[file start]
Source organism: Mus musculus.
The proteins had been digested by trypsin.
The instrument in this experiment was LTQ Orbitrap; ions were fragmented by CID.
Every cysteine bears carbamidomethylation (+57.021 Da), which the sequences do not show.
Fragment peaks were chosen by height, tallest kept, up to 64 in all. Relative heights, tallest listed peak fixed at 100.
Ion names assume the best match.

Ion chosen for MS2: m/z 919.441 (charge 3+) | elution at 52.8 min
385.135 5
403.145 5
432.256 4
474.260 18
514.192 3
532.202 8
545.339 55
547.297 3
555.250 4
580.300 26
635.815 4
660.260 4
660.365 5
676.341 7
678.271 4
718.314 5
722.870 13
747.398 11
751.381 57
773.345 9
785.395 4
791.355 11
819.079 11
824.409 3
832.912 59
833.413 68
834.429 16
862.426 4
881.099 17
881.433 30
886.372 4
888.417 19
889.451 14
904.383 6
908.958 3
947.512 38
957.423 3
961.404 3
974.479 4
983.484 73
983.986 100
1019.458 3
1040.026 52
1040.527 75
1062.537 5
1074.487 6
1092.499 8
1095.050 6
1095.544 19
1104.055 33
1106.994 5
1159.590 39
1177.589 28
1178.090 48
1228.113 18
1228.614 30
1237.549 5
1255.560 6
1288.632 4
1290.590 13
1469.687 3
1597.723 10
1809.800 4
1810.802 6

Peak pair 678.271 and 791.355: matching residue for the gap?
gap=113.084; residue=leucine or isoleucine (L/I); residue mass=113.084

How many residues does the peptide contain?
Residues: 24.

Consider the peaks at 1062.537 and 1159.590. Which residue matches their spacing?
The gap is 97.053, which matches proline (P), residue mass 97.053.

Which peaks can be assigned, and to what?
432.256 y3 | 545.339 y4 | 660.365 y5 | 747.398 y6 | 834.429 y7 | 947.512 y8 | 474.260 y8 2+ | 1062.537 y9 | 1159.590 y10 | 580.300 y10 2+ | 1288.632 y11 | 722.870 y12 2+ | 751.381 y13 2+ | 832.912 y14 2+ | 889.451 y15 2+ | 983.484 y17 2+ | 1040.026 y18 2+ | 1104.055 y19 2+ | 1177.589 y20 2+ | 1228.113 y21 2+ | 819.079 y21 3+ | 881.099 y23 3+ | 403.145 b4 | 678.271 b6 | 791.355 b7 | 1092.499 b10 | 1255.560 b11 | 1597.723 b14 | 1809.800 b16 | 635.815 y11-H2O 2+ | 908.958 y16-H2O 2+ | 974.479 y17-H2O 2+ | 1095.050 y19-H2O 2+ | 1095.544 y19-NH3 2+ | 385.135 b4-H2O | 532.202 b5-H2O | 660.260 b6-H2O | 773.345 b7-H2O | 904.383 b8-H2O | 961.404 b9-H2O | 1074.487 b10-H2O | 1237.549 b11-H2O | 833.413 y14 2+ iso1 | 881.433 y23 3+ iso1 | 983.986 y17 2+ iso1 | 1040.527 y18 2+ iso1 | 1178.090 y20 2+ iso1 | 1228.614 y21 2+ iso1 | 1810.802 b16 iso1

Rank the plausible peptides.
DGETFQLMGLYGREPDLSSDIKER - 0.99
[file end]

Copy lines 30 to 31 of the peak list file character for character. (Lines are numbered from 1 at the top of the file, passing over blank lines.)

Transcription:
819.079 11
824.409 3